Wounded Knee Lives On


We are sitting in the year of the 125th anniversary of the Wounded Knee Creek Massacre. On December 29, 1980, almost all members of a Lakota tribe were murdered by the U.S. 7th Cavalry Regiment. Hundreds of men, women, and children were dead, and many were wounded. Leading up to this killing, the United States were intent on taking over Lakota lands. There was significant tension there, which did not help when this specific Lakota tribe ran into the 7th Cavalry Regiment and one of its deaf members refused to give up his weapon.

This massacre began a movement in which indigenous people fought for their right to be recognized as owners of their own land. The Wounded Knee Creek Massacre became an international symbol. It stood for other genocides, and for the unfairness of United States expansion at the expense of other cultures. This did not, of course, happen right away. Directly after the killing, many soldiers in the 7th Cavalry Regiment received honors for the event. It was seen as a battle fought by heroes.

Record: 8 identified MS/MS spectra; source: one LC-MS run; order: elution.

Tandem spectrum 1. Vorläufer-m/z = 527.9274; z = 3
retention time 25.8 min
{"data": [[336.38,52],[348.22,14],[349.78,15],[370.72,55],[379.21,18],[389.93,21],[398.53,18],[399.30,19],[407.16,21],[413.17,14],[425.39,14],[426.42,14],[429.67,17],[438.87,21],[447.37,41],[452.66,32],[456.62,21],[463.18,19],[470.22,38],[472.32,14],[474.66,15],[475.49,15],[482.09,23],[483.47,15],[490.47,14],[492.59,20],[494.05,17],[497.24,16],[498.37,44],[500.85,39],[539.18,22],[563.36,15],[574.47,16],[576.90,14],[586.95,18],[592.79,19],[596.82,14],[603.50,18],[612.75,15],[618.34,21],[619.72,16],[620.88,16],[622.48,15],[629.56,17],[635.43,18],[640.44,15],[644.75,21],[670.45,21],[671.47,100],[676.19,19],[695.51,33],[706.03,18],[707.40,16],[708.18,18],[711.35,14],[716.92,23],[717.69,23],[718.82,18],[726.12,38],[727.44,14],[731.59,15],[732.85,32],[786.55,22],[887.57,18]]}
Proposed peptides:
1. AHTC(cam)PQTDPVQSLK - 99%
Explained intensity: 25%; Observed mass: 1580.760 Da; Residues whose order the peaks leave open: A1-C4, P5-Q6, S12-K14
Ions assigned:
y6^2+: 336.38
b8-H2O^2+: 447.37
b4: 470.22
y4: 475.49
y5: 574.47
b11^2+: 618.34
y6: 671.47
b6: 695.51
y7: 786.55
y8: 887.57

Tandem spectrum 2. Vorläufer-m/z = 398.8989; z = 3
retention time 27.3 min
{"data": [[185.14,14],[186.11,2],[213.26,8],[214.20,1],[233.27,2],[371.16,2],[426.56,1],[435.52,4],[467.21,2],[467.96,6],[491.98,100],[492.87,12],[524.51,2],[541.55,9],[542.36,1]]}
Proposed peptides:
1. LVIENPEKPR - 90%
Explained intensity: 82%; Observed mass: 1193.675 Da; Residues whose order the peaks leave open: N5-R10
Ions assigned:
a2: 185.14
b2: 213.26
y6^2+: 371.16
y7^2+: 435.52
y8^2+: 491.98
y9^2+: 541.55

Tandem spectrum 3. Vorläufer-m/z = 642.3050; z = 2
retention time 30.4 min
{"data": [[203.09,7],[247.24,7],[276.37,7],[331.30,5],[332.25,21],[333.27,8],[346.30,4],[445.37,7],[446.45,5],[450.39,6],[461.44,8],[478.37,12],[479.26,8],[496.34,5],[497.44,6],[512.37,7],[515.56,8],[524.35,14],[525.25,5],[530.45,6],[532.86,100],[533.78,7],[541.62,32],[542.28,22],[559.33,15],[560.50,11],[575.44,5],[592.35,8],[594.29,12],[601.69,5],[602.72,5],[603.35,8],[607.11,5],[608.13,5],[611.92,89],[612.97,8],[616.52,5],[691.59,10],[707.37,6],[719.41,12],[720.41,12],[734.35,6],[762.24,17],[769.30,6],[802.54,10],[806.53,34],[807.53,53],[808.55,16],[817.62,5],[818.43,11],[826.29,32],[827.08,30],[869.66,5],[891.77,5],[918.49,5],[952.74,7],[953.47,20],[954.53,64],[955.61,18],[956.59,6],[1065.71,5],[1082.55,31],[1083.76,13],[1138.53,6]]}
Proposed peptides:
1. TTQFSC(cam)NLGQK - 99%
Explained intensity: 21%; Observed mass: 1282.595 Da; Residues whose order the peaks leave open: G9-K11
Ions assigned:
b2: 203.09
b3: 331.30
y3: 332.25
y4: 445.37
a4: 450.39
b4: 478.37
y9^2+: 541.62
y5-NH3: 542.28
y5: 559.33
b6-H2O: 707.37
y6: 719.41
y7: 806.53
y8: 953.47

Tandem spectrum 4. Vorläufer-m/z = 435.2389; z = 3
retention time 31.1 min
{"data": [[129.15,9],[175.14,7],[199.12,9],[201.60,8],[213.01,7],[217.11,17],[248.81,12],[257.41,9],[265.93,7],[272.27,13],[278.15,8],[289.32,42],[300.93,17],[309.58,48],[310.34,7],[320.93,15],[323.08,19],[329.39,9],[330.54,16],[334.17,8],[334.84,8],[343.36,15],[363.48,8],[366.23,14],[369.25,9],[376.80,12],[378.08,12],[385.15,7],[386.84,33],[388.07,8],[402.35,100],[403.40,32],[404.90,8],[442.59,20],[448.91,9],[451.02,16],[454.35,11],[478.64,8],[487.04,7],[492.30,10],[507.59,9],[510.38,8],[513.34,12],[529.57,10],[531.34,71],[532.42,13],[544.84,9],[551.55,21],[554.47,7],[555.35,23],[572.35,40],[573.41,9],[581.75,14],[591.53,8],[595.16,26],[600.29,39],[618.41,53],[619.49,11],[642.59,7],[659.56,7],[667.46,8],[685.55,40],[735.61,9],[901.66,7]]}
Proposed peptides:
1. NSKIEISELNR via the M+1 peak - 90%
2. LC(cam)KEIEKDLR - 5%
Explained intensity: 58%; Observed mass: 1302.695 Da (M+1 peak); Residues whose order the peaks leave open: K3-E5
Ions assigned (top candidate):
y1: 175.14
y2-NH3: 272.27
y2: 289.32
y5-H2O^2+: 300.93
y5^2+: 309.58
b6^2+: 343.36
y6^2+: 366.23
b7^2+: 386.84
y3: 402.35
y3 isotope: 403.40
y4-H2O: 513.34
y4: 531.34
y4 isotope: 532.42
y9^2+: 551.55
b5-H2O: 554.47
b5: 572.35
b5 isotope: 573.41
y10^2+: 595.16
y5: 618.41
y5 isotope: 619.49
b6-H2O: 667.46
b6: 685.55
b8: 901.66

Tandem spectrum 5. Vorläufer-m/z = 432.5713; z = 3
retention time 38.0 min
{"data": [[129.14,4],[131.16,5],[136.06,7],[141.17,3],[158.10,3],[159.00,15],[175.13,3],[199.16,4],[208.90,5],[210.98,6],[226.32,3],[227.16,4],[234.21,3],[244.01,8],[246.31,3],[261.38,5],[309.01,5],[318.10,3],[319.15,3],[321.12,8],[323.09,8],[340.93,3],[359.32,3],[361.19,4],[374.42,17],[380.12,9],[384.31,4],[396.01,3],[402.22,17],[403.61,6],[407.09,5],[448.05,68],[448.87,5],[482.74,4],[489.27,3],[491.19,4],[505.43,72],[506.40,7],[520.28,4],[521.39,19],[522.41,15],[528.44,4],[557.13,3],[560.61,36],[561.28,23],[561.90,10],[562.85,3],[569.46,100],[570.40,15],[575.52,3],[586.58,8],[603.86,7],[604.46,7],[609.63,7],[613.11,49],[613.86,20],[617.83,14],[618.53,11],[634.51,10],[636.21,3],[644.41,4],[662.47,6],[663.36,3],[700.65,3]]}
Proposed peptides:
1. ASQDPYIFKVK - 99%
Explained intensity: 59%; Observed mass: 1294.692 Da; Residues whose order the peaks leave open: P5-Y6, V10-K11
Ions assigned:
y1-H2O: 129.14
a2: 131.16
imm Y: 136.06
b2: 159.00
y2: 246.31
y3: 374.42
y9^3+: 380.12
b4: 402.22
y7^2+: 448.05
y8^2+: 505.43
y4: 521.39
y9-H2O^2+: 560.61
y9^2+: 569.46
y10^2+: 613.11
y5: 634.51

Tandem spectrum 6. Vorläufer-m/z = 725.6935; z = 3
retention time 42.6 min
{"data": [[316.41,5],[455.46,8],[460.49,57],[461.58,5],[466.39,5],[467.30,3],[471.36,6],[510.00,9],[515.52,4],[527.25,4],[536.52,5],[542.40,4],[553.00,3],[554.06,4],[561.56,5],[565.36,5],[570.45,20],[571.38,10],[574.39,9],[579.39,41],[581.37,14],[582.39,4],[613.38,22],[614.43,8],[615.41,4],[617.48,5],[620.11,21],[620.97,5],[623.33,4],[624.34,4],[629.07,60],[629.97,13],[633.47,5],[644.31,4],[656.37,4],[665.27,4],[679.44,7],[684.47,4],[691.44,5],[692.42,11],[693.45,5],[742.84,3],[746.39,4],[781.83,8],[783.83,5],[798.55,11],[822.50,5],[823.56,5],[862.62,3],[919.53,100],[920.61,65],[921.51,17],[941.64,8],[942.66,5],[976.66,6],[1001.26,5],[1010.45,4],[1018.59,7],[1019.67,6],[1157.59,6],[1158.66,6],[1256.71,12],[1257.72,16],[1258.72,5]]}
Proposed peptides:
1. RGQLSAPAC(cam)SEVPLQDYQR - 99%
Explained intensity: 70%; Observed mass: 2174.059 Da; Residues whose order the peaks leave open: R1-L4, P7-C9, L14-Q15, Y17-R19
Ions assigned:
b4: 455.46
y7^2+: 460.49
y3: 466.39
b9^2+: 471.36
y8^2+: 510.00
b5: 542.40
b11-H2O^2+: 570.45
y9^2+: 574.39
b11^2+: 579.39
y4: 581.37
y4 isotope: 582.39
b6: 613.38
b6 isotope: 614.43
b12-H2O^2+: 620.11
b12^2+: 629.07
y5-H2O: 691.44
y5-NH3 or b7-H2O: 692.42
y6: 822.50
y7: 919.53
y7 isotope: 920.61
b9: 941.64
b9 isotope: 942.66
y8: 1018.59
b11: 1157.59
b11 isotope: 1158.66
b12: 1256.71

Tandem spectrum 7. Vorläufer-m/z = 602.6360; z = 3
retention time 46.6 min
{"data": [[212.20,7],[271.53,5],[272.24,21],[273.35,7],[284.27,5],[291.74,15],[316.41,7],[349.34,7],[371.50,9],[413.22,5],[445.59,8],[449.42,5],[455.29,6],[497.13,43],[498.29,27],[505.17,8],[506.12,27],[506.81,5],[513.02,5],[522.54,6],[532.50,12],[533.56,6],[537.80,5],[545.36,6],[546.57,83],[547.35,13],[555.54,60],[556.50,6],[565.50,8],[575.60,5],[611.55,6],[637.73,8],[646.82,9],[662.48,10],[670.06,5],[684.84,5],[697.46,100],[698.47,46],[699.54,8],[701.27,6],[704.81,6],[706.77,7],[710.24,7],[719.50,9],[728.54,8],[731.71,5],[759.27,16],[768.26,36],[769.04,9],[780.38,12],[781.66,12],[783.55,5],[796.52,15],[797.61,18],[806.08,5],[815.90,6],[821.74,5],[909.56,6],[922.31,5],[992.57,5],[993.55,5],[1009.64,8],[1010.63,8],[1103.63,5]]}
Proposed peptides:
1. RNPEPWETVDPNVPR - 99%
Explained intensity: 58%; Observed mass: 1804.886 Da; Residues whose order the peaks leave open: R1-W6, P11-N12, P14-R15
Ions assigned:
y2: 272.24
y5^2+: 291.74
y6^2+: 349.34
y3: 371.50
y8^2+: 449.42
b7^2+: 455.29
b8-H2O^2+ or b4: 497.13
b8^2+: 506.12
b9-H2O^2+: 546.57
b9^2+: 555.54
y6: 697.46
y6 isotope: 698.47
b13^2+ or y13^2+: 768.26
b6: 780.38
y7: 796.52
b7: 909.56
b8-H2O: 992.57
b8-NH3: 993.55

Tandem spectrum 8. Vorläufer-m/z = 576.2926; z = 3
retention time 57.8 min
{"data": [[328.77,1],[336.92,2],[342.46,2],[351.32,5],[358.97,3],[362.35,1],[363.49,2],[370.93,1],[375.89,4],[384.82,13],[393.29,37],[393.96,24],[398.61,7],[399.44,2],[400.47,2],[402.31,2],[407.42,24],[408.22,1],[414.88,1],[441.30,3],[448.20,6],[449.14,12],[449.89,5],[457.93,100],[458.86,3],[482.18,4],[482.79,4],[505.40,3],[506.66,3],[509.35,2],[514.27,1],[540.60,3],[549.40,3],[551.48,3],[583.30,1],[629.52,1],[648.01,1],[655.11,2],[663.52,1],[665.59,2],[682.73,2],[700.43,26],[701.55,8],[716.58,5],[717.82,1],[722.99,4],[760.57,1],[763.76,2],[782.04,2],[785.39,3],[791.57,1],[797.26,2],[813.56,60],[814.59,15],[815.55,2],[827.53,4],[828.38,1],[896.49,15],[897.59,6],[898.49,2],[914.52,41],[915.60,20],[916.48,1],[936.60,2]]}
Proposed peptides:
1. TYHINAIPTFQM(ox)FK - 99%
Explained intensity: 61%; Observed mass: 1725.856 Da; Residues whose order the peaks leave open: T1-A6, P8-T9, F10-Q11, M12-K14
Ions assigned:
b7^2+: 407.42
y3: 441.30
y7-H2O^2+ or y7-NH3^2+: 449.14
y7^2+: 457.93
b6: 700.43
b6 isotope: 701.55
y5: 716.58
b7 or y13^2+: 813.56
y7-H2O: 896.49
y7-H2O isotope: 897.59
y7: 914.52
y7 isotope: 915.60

The survivors of the massacre fought to change that national view.

These survivors began by filing claims against the government. They had lost their homes, supplies, and almost all of their tribe, and sought monetary compensation. While the government found a way around their claims, the Lakota people refused to let the massacre be known as a glorious battle. It seemed as if they gained some traction in the 1930s, when a South Dakota representative called for congress to give thousands of dollars to the remaining Lakota people, but this was never discussed on the floor. The Lakota people were once again denied the money they sought to repay them for the deaths of their family members and the loss of their homes

However, even though the Lakota people have not yet gotten money for the Wounded Knee Creek Massacre, they were the spark that lit a fire in the hearts of a large number of activists. The killing shifted from a symbol of national glory to one supporting the wants and needs of indigenous people. Oral histories have been recorded and books have been written about what actually happened at the massacre. The U.S. 7th Cavalry Regiment has since fallen out of favor.

A mere spark is, of course, not enough. However, hopefully the government will grow to accept its fault in the Wounded Knee Massacre and give the Lakota people the compensation they need and deserve.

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